“I tell people I have children, and then they will talk about their children,” Bergman says. “I can reveal that I relate because I have children of similar age, or I have experienced that with my kids. There’s acknowledgement that we share something.”

Be aware of roadblocks. The case manager might know a call might not happen at the best time. It could be the case manager is tired and has just this one last call to make after a busy day, and wants it to be over quickly, or the patient is tired and disinterested.

“Ask, ‘Is this a good time for you?’” Bergman suggests.

If a patient arrives late to a case manager’s office and looks disheveled and weary, the case manager has visual clues that something is off. But it is more challenging to identify these roadblocks over the phone.

“You have to be listening to hear whether they sound rushed and whether it took 10 rings for someone to answer the phone,” he says. “Maybe there’s a child crying, or you hear something else going on.”

If the case manager launches into the agenda without paying attention, there will be a roadblock. “Depending on the person’s personality, some people may just be polite and they won’t say it’s a bad time for them,” he explains. “Others will say, ‘Forget it — I’ll talk to you another time.’”

The key is to be sensitive to the patient’s mood and find a way to navigate around any problem with the timing. “You can say, ‘It sounds like this is not so good a time for you. Do you want me to call you back later?” Bergman suggests.

Learn relationship-salvaging skills. Bergman worked as a flight attendant for 27 years, learning every type of creative way to salvage encounters with customers. He has applied these skills to his work as a case manager.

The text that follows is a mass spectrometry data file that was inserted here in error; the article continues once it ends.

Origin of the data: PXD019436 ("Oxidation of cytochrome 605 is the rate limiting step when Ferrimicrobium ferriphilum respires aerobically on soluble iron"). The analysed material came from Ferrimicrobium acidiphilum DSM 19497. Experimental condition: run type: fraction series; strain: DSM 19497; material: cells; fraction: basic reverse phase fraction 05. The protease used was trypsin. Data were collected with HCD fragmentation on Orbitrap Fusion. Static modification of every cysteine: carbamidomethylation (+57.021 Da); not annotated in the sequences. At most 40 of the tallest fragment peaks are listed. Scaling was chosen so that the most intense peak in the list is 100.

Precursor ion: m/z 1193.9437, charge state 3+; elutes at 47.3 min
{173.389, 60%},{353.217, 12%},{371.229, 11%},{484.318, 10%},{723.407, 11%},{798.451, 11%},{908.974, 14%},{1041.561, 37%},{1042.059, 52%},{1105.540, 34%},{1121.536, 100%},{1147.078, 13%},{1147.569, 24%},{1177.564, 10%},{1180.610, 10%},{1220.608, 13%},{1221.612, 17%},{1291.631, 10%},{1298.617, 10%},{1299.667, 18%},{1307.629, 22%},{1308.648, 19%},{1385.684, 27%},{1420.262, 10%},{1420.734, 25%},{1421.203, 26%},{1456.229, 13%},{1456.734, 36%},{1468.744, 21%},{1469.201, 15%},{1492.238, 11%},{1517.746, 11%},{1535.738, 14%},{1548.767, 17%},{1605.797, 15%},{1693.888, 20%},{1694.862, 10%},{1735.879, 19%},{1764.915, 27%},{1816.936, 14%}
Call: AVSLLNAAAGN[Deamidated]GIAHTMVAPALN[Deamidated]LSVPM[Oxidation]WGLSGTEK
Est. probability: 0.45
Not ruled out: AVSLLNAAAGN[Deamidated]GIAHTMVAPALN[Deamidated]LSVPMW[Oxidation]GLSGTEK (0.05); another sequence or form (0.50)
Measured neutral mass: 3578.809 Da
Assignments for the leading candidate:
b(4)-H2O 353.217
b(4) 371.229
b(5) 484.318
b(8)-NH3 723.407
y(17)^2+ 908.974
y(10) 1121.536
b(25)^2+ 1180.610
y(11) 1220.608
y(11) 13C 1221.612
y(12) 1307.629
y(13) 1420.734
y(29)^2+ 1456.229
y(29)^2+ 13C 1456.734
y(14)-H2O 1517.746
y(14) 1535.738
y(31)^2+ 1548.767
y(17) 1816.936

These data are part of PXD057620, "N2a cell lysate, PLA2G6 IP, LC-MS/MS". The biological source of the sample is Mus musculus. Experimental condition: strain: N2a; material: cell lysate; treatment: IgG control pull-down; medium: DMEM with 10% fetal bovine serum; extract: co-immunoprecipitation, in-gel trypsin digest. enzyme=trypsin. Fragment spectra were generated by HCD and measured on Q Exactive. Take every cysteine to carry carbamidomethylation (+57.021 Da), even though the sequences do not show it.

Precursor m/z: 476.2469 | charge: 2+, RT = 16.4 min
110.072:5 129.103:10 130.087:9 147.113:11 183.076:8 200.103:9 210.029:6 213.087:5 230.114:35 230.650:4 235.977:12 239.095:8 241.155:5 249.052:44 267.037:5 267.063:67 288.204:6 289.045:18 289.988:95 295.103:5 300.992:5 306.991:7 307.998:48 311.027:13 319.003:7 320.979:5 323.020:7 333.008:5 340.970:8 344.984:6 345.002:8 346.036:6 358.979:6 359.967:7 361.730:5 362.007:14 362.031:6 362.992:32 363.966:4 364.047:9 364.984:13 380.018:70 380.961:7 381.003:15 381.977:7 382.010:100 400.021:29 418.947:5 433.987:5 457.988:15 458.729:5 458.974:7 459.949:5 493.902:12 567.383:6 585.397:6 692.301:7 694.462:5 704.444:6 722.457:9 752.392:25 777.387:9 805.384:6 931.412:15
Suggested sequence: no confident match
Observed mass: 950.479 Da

“The thing about being a flight attendant is you’re not only with people at a stressful moment, but you’re locked up with people in a stressful moment,” he says.

For example, Bergman recalls a major snowstorm at a Northeastern airport. The plane sat for hours on the tarmac for de-icing. Finally, the pilot received word the plane could take off, but it was unable to land in the destination city and had to land in another state.

“The flight took eight hours, and we ended up in the wrong place,” Bergman says. “I was the one who led the crew and took care of people for eight hours, and when they got off the plane, they all said, ‘Thank you.’”

The key to landing that kind of success in service and provider relationships is to be completely genuine and honest with people. “In that flight circumstance, we didn’t know what would happen, but I knew it would be bad. I said that, and I encouraged the captain to be brutally honest,” he says. “We said, ‘We’re going to try to get you there, and we’ll let you know what’s going on.’” Even if nothing changed, they spoke with passengers every 30 minutes to let them know they weren’t forgotten.

As a case manager, it is OK to tell a patient who needs help or is in a crisis that it will take some time to figure out the next step and to make arrangements. “You can say, ‘I’ll still call you in two hours if I haven’t figured it out yet,’” he adds. “Most people want to know that you’re really helping them and that you care and that you get it.”

The other lesson Bergman learned from his flight attendant days to his case management role is to not take the other person’s bad mood personally. “My experience as a flight attendant getting screamed at by somebody taught me to not take anything personally,” Bergman explains. “People are frustrated, including people who are genuinely polite and would be mortified if they let something nasty slip.”

When patients are unreasonable or angry, the case manager can de-escalate them by saying, “I understand. I want to do whatever I can do to help you. What can I do right now to make things better?” he suggests.